This treaty, also known as the Treaty of Pelindaba, ensures the denuclearization of Africa.
The African Nuclear-Weapons-Free Zone Treaty, also known as the Treaty of Pelindaba, was signed by 47 of the continent’s 53 states, and prohibits states from conducting research on, developing, manufacturing, stockpiling, acquiring, possessing, or having control over any nuclear explosive device by any means anywhere. Parties are also banned from receiving assistance on research or development, and cannot station any nuclear explosive device on their territory. Encouragement for a state that breaks any component of this Treaty is also prohibited. States do have the decision regarding whether or not to allow foreign ships and aircrafts to pass through their borders. The treaty does not prohibit from peaceful nuclear activities but states are obligated to undergo verification by the IAEA.
This framework between the United States and the DPRK resolves the nuclear issue on the Korean Peninsula by replacing the DPRK’s graphite moderated reactors and related facilities with other alternative energy arrangements.
The Agreed Framework between the United States of America and the Democratic People’s Republic of Korea seeks to resolve the issue of nuclear reactors and plants on the Korean Peninsula. The United States and the Democratic People’s Republic of Korea agreed to replace any graphite moderated reactors and related facilities with other alternative energy arrangements. One such alternative could have been the light-water reactor power plant.
This prohibits the manufacture, possession, or control of nuclear explosives, the dumping of radioactive wastes at sea within the defined zone, and the testing or stationing nuclear explosive devices within state territories.
The South Pacific Nuclear Weapons Free Zone Treaty, or Treaty of Rarotonga, prohibits states from manufacturing or controlling nuclear explosive devices anywhere inside or outside the Treaty zone. States cannot receive assistance or assist other states in endeavors to acquire or manufacture nuclear explosive devices. Also, states cannot provide sources or equipment to both non-nuclear weapon and nuclear weapon states, unless it is approved by the International Atomic Energy Agency (IAEA). Testing, stationing, or dumping is prohibited. The zone covers the South Pacific and states within the zone are subject to verification and compliance standards by the IAEA.
This treaty is the basis of international cooperation on stopping the spread of nuclear weapons by promoting disarmament, nonproliferation, and peaceful uses of nuclear energy.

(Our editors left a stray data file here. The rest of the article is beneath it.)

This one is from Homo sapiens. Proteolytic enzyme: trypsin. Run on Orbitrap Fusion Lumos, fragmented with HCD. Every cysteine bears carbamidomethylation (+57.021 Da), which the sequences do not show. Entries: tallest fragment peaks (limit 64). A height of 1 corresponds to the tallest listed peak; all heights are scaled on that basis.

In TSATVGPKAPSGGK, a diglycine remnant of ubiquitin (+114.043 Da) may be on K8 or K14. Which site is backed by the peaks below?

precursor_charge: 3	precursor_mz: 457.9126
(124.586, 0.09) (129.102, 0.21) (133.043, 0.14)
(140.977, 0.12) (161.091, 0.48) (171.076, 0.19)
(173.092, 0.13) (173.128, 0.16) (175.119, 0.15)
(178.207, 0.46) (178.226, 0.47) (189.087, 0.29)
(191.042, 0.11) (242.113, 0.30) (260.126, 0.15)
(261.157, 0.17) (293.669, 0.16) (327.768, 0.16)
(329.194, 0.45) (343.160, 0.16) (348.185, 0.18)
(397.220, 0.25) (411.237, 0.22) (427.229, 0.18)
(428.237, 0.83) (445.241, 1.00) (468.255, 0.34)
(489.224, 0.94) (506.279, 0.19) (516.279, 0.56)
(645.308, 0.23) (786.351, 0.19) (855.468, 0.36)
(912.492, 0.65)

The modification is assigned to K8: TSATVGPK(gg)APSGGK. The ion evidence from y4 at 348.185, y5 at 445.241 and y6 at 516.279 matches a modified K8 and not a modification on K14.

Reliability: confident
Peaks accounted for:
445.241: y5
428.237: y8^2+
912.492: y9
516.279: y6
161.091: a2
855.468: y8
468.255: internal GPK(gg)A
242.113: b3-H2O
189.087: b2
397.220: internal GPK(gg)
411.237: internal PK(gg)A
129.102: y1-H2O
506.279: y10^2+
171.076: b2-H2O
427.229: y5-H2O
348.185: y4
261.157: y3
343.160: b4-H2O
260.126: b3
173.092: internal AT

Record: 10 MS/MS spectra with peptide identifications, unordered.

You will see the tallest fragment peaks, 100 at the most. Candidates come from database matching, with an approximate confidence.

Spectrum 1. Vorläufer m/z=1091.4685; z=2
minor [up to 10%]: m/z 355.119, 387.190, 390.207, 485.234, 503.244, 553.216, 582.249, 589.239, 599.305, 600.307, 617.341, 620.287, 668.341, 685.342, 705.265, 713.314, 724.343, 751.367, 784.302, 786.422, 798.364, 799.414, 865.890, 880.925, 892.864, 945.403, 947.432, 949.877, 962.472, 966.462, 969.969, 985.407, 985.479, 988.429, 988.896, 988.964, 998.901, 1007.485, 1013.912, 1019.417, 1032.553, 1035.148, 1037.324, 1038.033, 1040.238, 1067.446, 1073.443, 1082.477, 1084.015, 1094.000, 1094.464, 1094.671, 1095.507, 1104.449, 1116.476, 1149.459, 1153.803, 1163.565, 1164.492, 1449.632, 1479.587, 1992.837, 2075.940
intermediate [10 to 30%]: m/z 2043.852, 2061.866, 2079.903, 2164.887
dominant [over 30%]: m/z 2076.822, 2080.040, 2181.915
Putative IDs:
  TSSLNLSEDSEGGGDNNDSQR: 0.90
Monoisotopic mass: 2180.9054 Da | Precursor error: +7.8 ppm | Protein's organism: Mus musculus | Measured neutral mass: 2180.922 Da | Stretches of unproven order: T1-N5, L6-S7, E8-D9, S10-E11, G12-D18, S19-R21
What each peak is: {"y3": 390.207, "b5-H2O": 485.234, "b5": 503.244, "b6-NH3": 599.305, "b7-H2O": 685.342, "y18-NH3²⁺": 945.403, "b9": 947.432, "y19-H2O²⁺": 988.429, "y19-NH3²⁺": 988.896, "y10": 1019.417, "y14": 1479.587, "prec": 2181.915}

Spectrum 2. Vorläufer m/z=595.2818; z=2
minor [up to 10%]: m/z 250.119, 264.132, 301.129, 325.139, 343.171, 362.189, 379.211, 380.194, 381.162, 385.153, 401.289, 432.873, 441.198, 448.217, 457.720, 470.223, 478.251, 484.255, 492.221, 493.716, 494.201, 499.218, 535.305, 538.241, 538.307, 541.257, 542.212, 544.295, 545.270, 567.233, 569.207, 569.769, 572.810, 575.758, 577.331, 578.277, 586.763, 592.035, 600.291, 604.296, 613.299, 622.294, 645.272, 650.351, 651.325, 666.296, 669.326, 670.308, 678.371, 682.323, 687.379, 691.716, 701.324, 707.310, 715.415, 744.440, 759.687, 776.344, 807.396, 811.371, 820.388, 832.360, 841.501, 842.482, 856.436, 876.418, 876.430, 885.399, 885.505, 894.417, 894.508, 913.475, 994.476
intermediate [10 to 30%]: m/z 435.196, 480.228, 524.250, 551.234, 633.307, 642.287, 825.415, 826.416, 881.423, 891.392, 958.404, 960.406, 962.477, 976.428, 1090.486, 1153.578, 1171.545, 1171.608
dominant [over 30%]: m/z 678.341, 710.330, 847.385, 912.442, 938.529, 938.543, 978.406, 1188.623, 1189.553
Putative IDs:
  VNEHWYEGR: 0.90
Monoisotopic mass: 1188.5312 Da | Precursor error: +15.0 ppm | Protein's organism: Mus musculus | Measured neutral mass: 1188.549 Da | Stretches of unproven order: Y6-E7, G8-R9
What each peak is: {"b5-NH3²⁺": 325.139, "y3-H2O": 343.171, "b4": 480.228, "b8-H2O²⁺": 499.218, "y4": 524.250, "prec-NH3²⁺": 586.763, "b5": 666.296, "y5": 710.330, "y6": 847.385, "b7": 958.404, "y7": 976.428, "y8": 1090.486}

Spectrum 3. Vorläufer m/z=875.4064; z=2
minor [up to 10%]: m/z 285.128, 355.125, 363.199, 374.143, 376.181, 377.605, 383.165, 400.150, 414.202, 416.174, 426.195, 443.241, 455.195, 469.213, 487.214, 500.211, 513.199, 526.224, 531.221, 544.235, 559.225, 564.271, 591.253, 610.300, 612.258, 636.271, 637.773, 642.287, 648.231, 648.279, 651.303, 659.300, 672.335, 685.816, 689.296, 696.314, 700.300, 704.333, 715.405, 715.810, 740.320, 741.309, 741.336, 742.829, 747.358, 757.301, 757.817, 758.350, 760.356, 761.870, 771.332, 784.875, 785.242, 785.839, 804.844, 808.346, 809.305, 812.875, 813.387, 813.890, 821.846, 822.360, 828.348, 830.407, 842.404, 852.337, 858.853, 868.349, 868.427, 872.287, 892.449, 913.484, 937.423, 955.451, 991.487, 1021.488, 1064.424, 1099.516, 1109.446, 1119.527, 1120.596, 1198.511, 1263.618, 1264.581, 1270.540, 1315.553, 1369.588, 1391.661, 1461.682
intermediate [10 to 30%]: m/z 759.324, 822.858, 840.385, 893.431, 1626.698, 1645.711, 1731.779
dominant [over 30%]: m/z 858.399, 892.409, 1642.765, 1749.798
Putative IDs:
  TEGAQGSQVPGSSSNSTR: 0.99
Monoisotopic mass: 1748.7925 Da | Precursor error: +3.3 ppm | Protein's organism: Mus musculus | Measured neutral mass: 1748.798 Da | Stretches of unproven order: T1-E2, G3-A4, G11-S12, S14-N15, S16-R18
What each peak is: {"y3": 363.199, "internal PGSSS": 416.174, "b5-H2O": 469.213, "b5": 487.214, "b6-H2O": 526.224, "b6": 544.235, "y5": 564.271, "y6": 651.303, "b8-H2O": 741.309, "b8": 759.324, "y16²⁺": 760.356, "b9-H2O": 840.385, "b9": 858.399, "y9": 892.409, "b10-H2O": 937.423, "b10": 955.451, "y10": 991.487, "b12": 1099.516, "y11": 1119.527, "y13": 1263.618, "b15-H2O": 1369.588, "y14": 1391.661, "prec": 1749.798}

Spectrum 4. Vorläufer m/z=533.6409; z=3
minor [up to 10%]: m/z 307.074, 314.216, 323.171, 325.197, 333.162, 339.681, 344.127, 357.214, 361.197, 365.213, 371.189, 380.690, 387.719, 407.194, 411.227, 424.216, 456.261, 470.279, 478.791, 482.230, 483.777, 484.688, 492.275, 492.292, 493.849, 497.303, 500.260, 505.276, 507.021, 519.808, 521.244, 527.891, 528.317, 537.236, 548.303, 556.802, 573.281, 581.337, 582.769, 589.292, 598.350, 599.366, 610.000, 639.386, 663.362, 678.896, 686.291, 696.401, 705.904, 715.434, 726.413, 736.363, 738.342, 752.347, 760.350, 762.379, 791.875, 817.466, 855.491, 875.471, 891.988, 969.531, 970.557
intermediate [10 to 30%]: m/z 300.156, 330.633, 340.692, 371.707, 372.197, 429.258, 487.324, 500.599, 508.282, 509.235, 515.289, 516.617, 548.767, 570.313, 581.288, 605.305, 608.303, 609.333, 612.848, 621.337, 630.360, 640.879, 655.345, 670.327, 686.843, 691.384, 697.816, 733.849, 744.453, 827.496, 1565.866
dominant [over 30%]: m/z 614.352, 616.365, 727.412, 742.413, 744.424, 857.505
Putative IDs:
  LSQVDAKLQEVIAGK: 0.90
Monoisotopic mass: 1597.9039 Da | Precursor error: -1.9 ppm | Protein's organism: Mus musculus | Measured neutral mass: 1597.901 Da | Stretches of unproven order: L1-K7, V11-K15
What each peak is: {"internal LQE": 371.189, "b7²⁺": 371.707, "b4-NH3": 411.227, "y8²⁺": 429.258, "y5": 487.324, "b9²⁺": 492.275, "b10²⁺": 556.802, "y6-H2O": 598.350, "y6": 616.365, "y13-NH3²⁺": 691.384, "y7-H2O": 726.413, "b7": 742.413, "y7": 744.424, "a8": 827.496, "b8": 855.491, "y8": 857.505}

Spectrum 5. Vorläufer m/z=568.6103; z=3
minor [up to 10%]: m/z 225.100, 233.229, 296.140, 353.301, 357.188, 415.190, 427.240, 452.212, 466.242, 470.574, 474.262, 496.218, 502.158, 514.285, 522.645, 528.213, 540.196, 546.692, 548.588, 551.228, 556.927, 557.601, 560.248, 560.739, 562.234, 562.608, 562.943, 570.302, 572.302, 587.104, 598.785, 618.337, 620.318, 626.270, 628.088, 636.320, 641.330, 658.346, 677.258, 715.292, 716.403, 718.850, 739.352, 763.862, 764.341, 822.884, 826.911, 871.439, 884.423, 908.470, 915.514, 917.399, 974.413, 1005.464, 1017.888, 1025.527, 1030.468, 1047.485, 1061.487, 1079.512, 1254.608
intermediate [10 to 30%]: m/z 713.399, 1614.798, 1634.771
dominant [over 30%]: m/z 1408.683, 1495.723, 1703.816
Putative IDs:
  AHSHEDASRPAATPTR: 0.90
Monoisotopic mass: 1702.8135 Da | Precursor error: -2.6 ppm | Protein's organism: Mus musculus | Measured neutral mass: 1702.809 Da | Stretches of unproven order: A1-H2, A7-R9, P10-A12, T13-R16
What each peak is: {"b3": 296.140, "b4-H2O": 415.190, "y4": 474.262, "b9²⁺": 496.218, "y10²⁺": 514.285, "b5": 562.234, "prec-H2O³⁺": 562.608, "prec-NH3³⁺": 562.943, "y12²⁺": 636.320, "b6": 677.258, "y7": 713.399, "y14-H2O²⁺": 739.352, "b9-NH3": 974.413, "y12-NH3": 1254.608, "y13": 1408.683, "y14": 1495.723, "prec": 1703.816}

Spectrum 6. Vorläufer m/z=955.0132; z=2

The Nuclear Nonproliferation Treaty (NPT) is the only multilateral treaty with the goal of creating a binding commitment of disarmament by nuclear-weapon states. NPT seeks to promote cooperation in the field of peaceful nuclear technology and prevent the spread of nuclear weapons and weapons technology. More states have ratified the NPT than any other treaty on arms limitation and disarmament. Every five years, the Treaty’s operations are reviewed. The International Atomic Energy Agency (IAEA) verifies compliance with the Treaty.
This treaty prohibits Latin American states from not only acquiring and possessing nuclear weapons, but also from allowing the storage or deployment of nuclear weapons on their territories by other states.
The Latin America Nuclear Weapons Free Zone Treaty (or Treaty of Tlatelolco) prohibits Latin American parties from acquiring or possessing nuclear weapons and storing and deploying weapons from other states on their territory. There are two zones in the Treaty covered by Protocols I and II. Protocol I involves non-Latin American countries with territories in the nuclear-free zone. Protocol II involves an undertaking by powers that possess nuclear weapons. States with nuclear material are obligated to use these materials strictly for peaceful purposes. The Treaty also prohibits states who encourage other states to break components of the Treaty. The Agency for the Prohibition of Nuclear Weapons in Latin America (OPANAL) performs inspections to ensure compliance.
Opened for Signature: 14 February 1967
Entry into force: For each government individually